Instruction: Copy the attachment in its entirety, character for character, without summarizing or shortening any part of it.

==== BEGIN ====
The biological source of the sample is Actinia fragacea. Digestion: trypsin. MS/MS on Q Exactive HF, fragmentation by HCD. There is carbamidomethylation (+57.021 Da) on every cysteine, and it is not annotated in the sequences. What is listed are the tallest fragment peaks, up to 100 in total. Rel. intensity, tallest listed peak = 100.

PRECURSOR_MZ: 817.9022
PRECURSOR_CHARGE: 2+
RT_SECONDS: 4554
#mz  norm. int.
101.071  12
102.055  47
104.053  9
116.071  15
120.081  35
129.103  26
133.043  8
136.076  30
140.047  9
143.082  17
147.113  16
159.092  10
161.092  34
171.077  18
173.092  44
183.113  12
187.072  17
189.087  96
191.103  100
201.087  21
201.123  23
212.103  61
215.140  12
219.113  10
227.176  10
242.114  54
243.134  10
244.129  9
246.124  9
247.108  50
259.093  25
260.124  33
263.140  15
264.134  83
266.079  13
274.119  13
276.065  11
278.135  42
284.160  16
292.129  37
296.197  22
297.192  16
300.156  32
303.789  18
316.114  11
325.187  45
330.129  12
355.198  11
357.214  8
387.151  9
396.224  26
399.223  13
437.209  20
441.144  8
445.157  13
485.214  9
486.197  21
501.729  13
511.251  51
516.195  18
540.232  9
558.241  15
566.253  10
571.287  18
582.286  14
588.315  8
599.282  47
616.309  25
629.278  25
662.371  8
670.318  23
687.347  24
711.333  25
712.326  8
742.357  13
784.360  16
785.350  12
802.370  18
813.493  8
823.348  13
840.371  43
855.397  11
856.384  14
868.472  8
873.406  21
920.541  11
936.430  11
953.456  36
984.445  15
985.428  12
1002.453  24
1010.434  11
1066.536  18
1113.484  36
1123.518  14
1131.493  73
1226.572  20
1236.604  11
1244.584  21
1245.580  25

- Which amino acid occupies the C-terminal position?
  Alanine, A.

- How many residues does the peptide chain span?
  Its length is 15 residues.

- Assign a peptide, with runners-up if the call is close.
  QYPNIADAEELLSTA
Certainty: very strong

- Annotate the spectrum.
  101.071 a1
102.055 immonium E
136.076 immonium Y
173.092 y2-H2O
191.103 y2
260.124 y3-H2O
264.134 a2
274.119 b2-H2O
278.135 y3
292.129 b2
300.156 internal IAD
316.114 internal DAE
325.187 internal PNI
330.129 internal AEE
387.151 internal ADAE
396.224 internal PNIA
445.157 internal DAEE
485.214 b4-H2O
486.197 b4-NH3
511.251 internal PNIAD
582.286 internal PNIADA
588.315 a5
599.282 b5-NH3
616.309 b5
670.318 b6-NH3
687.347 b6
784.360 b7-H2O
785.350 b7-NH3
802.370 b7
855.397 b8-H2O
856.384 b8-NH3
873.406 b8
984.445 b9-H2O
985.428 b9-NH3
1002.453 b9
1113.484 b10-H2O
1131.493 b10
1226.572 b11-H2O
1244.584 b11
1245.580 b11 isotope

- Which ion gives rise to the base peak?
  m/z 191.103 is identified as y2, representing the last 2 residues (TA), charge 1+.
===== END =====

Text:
The biological source of the sample is Actinia fragacea. Digestion: trypsin. MS/MS on Q Exactive HF, fragmentation by HCD. There is carbamidomethylation (+57.021 Da) on every cysteine, and it is not annotated in the sequences. What is listed are the tallest fragment peaks, up to 100 in total. Rel. intensity, tallest listed peak = 100.

PRECURSOR_MZ: 817.9022
PRECURSOR_CHARGE: 2+
RT_SECONDS: 4554
#mz  norm. int.
101.071  12
102.055  47
104.053  9
116.071  15
120.081  35
129.103  26
133.043  8
136.076  30
140.047  9
143.082  17
147.113  16
159.092  10
161.092  34
171.077  18
173.092  44
183.113  12
187.072  17
189.087  96
191.103  100
201.087  21
201.123  23
212.103  61
215.140  12
219.113  10
227.176  10
242.114  54
243.134  10
244.129  9
246.124  9
247.108  50
259.093  25
260.124  33
263.140  15
264.134  83
266.079  13
274.119  13
276.065  11
278.135  42
284.160  16
292.129  37
296.197  22
297.192  16
300.156  32
303.789  18
316.114  11
325.187  45
330.129  12
355.198  11
357.214  8
387.151  9
396.224  26
399.223  13
437.209  20
441.144  8
445.157  13
485.214  9
486.197  21
501.729  13
511.251  51
516.195  18
540.232  9
558.241  15
566.253  10
571.287  18
582.286  14
588.315  8
599.282  47
616.309  25
629.278  25
662.371  8
670.318  23
687.347  24
711.333  25
712.326  8
742.357  13
784.360  16
785.350  12
802.370  18
813.493  8
823.348  13
840.371  43
855.397  11
856.384  14
868.472  8
873.406  21
920.541  11
936.430  11
953.456  36
984.445  15
985.428  12
1002.453  24
1010.434  11
1066.536  18
1113.484  36
1123.518  14
1131.493  73
1226.572  20
1236.604  11
1244.584  21
1245.580  25

- Which amino acid occupies the C-terminal position?
  Alanine, A.

- How many residues does the peptide chain span?
  Its length is 15 residues.

- Assign a peptide, with runners-up if the call is close.
  QYPNIADAEELLSTA
Certainty: very strong

- Annotate the spectrum.
  101.071 a1
102.055 immonium E
136.076 immonium Y
173.092 y2-H2O
191.103 y2
260.124 y3-H2O
264.134 a2
274.119 b2-H2O
278.135 y3
292.129 b2
300.156 internal IAD
316.114 internal DAE
325.187 internal PNI
330.129 internal AEE
387.151 internal ADAE
396.224 internal PNIA
445.157 internal DAEE
485.214 b4-H2O
486.197 b4-NH3
511.251 internal PNIAD
582.286 internal PNIADA
588.315 a5
599.282 b5-NH3
616.309 b5
670.318 b6-NH3
687.347 b6
784.360 b7-H2O
785.350 b7-NH3
802.370 b7
855.397 b8-H2O
856.384 b8-NH3
873.406 b8
984.445 b9-H2O
985.428 b9-NH3
1002.453 b9
1113.484 b10-H2O
1131.493 b10
1226.572 b11-H2O
1244.584 b11
1245.580 b11 isotope

- Which ion gives rise to the base peak?
  m/z 191.103 is identified as y2, representing the last 2 residues (TA), charge 1+.